Both supporters and critics see globalisation as a triumph for market forces. Instead we should work to make it a transformative mechanism of international development.
While the term globalisation has become ubiquitous, there is no agreed definition of its meaning. And that partly explains the passion and fury of so much of the public debate. For some – and this includes both supporters and critics – globalisation is nothing more than neoliberalism writ large. They see globalisation as synonymous with unleashing market forces, minimising the role of the state and letting inequality rip. Supporters of this failed monetarist agenda laud globalisation as the instrument of their victory. Critics – including many of the demonstrators expected at the World Bank/International Monetary Fund meetings in Prague later this month – denounce it as a source of global exploitation, poverty and inequality.
I reject both positions. For me, globalisation is not just about increased trade and mobility of capital, but also about the growing internationalisation of our culture and values. In this sense, globalisation is here to stay. The political challenge is to manage it well. During industrialisation, the challenge of progressive politics was to ensure that the wealth created was fairly shared, and that all people had access to education, healthcare, decent housing and a reasonable income. Today, the challenge is to help manage globalisation so that it works for all, including the world’s poor.
This is the focus of the British government’s white paper on globalisation and development, which will be published in November. It will cover a very wide range of issues, but here I want to touch on just three: trade; education and information technology; and the reform of the international financial institutions, particularly the World Bank and the IMF.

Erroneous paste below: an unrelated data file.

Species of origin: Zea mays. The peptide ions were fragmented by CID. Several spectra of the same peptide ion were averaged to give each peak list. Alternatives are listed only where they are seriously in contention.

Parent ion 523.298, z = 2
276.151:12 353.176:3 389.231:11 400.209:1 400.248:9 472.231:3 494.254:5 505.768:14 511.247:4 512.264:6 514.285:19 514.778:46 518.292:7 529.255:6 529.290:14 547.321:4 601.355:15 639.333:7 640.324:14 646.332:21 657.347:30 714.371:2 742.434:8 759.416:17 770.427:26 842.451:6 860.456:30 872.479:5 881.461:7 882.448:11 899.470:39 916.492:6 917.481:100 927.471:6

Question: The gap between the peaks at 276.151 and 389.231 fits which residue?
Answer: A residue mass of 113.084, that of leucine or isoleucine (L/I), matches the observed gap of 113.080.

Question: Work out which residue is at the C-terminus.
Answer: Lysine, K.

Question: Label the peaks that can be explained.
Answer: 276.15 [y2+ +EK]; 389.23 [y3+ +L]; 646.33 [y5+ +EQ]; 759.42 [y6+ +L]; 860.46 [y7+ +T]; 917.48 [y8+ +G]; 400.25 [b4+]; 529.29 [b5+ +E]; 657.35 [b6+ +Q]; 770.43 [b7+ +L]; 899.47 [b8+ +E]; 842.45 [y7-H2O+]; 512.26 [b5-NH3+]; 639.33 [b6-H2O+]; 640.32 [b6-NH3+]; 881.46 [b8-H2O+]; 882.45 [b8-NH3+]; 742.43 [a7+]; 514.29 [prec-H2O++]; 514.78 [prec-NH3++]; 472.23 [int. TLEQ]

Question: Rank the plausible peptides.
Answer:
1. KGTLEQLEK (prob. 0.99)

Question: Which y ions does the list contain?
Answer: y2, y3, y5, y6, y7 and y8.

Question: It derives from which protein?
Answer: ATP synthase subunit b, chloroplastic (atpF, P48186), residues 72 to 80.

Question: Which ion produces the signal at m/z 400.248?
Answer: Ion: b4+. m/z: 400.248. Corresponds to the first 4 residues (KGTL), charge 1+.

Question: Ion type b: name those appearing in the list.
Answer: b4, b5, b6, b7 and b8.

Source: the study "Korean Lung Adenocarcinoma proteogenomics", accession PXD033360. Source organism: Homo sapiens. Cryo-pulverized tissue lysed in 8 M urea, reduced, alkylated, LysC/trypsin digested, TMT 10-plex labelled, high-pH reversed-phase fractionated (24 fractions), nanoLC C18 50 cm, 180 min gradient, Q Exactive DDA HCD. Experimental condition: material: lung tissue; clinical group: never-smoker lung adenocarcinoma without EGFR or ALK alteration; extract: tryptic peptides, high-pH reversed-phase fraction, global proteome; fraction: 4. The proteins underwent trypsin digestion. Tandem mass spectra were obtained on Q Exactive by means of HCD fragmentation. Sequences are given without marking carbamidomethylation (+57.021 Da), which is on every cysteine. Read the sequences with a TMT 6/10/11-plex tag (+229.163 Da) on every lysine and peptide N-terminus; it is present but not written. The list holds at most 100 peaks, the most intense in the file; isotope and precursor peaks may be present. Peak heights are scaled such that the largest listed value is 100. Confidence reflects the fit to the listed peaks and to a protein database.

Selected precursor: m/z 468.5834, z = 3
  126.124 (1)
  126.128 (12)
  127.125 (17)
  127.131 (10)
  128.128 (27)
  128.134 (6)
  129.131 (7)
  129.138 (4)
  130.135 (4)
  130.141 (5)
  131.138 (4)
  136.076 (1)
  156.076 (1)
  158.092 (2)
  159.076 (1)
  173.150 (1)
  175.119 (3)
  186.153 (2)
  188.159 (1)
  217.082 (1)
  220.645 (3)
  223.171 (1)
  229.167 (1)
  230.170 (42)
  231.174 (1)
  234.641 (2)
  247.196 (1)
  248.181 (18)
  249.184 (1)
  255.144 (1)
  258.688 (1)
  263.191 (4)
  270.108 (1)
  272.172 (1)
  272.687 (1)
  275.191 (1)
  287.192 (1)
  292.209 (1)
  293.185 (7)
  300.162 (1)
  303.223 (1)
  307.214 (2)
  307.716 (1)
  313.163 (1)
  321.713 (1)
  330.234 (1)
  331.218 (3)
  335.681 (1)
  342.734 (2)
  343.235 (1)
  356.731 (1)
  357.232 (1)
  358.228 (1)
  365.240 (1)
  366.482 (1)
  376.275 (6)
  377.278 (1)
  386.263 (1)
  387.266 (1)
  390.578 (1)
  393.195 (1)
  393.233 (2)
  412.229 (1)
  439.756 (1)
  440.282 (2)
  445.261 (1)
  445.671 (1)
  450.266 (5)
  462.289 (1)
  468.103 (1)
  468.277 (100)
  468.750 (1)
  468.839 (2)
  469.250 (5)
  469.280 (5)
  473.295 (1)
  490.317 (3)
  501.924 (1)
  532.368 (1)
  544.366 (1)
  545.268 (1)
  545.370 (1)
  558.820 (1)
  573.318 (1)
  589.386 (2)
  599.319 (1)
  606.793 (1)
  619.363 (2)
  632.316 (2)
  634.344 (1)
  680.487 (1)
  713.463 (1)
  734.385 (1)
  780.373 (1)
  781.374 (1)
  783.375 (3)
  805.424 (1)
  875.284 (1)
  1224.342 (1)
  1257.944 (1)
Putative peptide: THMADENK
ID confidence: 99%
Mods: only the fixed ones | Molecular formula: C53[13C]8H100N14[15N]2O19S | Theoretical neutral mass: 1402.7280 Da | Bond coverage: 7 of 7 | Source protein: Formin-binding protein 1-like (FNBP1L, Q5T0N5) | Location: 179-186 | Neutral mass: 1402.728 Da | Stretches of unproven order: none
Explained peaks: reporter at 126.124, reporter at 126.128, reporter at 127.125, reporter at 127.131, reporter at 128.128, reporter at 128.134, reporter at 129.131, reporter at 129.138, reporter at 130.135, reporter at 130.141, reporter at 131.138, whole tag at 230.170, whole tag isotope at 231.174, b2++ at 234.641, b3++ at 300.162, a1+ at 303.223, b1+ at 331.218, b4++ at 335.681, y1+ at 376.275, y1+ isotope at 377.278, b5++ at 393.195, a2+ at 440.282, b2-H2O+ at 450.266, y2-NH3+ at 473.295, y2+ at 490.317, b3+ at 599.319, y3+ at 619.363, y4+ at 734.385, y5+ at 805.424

First, trade. While the failure of last year’s World Trade Organisation meeting in Seattle was a serious setback, it would be a great mistake for the world to give up on a future multilateral trade round. The poorest countries have most to lose from a retreat into trade protectionism or from the maintenance of the international status quo. The WTO is a membership-based, rules-based system, and the majority of its members are developing countries. In the white paper, the government will be looking at the sort of reforms that are necessary to make the global trading system fairer for poorer countries, including a reduction in the barriers that richer countries impose on poor-country exports in such areas as agriculture, textiles and manufactures. We will look, too, at how developing countries can be helped to take advantage of increased trading opportunities. And we will consider how we can strengthen the influence of developing countries within the WTO.